What led you to a career in Data Engineering?
Some arrived to the Data Engineering field along a very traditional path - earning a degree in a related area (Computer Science, Information Systems, Data Science, etc.) and working at data-related jobs along the way. Others may have started on an entirely unrelated career path and made the switch to Data Engineering. Either way, the answer to this question reveals more about your education and experiences and the decisions you made along the way. Do not be hesitant to share your background and experiences if you did not arrive to this field the traditional way. Instead, touch upon what general skills you may have attained while earning your degree and working at your other jobs.

Helen's Answer
"As long as I can remember, I have always had an interest in computers. Once I reached high school, I knew I wanted to pursue a degree in Computer Engineering. While in college, I began to realize that I enjoyed my math and statistics courses almost as much as my computer courses. Upon graduation, my first job was a Data Analyst position for a large financial services company. I found great satisfaction in using my math and statistical skills, but missed using more of my programming and data management skills. Through some associates in my company, I learned about the Data Engineering field and started taking courses to learn more about it. I found it to be the perfect combination of my interests and skills. Fortunately, within a year, a Data Engineering position opened up in my company and I was able to make the switch without a problem."
If you had the time and resources, what types of training courses would you enroll in to help you in your job as a Data Engineer?
With technology constantly changing, most ambitious Data Engineers could easily rattle off several training courses they would enroll in if they only had the time in their busy schedules. The answer to this question may not only reflect where your interests lie, but it can also be an indication of your perceived weaknesses. Find a way to offset any possible interpretations of weakness by mentioning strengths you have in related skills.

Helen's Answer
"I find it very important to keep up with advancements in my industry, so I believe enrolling in training courses on a regular basis should be a high priority for Data Engineers. At this time, I would choose to enroll in training courses related to ETL processes and the cloud environment. In current and past roles as a Data Engineer, we are always looking for ways to improve our processes to become more reliable and efficient. I have been fortunate enough to work in teams where our architecture and processes ran relatively smoothly and efficiently. However, it is always important to continuously evaluate your current situation and be proactive about finding ways to improve."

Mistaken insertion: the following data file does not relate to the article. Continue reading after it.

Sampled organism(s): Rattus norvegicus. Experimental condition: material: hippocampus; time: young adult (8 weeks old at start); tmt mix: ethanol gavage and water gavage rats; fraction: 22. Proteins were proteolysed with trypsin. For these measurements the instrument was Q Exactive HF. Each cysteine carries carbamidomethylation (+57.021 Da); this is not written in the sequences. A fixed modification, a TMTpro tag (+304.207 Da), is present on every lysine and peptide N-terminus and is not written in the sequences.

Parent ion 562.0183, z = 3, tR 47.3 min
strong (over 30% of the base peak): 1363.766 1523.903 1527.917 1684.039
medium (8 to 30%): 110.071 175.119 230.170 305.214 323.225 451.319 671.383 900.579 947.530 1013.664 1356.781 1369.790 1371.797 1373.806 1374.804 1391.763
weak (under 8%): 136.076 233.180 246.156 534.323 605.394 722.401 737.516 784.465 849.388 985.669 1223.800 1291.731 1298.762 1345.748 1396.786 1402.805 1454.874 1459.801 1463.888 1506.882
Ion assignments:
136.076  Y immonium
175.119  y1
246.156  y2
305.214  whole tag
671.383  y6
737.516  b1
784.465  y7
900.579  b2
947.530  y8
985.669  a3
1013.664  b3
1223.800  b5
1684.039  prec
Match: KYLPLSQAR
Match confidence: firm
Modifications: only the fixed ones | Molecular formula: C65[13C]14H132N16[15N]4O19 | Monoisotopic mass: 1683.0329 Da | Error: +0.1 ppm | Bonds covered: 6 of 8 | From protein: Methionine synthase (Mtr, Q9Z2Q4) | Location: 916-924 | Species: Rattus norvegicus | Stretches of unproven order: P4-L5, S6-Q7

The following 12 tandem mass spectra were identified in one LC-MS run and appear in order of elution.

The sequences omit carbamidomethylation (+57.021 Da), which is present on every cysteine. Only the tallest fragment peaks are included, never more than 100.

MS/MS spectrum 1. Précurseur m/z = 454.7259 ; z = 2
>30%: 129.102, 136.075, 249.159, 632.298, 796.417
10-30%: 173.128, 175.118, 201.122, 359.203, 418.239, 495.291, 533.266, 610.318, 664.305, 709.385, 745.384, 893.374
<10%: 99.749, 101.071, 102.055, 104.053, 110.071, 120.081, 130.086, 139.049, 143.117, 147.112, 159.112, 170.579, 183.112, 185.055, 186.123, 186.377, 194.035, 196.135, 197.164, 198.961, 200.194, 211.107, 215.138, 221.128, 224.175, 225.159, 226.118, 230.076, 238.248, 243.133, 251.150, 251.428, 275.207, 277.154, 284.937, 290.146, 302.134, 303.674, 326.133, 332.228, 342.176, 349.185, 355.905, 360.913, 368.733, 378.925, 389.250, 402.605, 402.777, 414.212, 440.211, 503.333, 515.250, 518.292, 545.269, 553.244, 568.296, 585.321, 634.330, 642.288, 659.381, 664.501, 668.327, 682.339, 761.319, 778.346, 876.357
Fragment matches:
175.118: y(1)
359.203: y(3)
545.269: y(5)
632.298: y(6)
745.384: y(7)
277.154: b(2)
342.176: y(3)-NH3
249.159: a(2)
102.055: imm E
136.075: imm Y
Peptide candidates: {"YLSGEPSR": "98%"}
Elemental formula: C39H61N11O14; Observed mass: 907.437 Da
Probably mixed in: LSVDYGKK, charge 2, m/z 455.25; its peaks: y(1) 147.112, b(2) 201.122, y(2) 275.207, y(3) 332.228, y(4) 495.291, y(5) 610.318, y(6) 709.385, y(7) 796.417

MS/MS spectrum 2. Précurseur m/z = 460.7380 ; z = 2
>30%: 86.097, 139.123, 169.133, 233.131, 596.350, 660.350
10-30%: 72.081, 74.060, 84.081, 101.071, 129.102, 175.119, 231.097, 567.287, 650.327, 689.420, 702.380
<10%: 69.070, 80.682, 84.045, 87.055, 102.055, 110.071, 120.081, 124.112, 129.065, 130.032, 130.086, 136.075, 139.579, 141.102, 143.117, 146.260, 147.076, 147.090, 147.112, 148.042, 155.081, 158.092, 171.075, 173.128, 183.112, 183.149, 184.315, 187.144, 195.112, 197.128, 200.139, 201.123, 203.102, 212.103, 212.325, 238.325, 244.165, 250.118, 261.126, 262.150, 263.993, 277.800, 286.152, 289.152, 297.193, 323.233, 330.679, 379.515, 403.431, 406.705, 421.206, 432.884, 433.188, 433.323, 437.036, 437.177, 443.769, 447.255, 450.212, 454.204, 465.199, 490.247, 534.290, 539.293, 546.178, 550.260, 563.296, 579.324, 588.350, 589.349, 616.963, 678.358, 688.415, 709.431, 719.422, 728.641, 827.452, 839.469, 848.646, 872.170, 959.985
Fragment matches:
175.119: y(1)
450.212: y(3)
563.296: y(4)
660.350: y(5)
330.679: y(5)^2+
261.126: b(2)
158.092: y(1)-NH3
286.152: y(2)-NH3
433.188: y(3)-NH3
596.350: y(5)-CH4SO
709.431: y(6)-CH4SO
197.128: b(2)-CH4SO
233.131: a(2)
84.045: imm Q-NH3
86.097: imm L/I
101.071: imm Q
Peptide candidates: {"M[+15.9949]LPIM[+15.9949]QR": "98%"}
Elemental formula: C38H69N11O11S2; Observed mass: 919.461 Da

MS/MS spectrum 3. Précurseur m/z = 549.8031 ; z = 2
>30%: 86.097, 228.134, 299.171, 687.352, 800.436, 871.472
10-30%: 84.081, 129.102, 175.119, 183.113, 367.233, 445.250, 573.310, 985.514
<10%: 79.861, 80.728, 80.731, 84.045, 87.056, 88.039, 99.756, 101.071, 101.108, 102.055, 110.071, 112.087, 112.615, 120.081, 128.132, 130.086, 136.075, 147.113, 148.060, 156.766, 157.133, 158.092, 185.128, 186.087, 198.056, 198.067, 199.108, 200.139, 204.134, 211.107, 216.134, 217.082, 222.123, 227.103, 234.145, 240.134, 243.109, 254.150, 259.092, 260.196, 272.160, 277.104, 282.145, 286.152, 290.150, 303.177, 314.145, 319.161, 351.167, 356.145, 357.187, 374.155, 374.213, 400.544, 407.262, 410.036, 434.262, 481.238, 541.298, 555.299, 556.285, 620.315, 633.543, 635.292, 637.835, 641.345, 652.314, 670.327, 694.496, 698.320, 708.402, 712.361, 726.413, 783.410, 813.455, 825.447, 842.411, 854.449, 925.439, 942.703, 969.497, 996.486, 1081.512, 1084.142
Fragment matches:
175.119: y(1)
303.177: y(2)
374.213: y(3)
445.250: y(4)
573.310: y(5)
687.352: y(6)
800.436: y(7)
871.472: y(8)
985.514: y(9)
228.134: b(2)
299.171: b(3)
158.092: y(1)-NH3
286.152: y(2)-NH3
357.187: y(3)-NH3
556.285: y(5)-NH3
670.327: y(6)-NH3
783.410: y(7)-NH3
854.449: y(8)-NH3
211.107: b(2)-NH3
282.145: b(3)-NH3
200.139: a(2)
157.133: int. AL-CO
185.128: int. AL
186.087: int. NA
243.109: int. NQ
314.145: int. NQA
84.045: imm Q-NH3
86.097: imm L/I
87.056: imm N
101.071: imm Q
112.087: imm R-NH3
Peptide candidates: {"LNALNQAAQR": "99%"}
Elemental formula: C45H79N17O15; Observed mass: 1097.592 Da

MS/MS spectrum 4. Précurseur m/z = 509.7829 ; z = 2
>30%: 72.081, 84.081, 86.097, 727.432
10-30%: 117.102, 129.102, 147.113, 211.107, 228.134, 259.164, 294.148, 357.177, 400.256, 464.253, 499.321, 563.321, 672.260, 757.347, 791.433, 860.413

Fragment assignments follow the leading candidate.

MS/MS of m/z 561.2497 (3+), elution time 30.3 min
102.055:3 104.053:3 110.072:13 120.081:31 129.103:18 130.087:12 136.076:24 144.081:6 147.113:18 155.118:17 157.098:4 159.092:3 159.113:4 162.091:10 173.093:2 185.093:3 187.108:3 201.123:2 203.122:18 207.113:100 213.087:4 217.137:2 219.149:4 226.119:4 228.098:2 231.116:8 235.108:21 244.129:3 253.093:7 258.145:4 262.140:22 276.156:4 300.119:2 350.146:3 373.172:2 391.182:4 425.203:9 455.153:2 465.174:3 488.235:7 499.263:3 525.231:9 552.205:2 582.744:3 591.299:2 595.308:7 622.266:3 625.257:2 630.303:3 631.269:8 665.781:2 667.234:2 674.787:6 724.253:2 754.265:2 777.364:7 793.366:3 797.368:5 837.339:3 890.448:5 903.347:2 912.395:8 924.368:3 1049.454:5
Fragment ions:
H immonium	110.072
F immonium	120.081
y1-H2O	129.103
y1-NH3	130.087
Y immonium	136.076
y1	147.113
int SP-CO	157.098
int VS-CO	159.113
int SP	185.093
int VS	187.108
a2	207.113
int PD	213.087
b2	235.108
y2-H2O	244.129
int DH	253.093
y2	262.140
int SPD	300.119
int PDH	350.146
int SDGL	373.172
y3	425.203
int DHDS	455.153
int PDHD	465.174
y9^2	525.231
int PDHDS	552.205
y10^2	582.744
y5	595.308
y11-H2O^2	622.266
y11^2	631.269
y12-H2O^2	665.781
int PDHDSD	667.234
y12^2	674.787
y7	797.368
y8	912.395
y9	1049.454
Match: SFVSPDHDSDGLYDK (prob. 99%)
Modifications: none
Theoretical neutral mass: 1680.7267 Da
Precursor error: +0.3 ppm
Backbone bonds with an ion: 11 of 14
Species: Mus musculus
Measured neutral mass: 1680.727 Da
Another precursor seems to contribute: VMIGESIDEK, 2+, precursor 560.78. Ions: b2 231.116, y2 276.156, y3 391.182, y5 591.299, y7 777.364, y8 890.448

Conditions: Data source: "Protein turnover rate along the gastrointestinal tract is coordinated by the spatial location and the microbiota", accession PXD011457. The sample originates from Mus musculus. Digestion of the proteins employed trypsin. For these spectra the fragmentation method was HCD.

Do you have experience training others on thing such as software, applications, porcesses or architecture? If so, what have you found to be the most difficult aspect of doing so?
Training may be one of a Data Engineers many responsibilities. Co-workers may need to be trained on new processes or systems you have built or new employees may need training on well established architectures and pipelines. Technology is constantly changing so it is likely training opportunities will exist on a regular basis. When identifying the difficult aspect of training you experienced, be sure to also include how you dealt with it.

Helen's Answer
"Yes, I do have experience administering both individual and group training. Through my experiences I have found that one of the more difficult aspects is training new, but experience employees, who have come from a company that approached data from an entirely different perspective. These new employees may 'speak the language' and have the necessary skills, but sometimes have strong opinions on how to approach different projects. It becomes a challenge to train them when they struggle to be open-minded. I have learned it is helpful to highlight the successes we've had with our processes and architecture to help them realize there is never a 'one-size-fits-all' solution."
Some in the Big Data industry consider Data Engineering to be a non-analytic career path. Do you agree or disagree with that statement and why?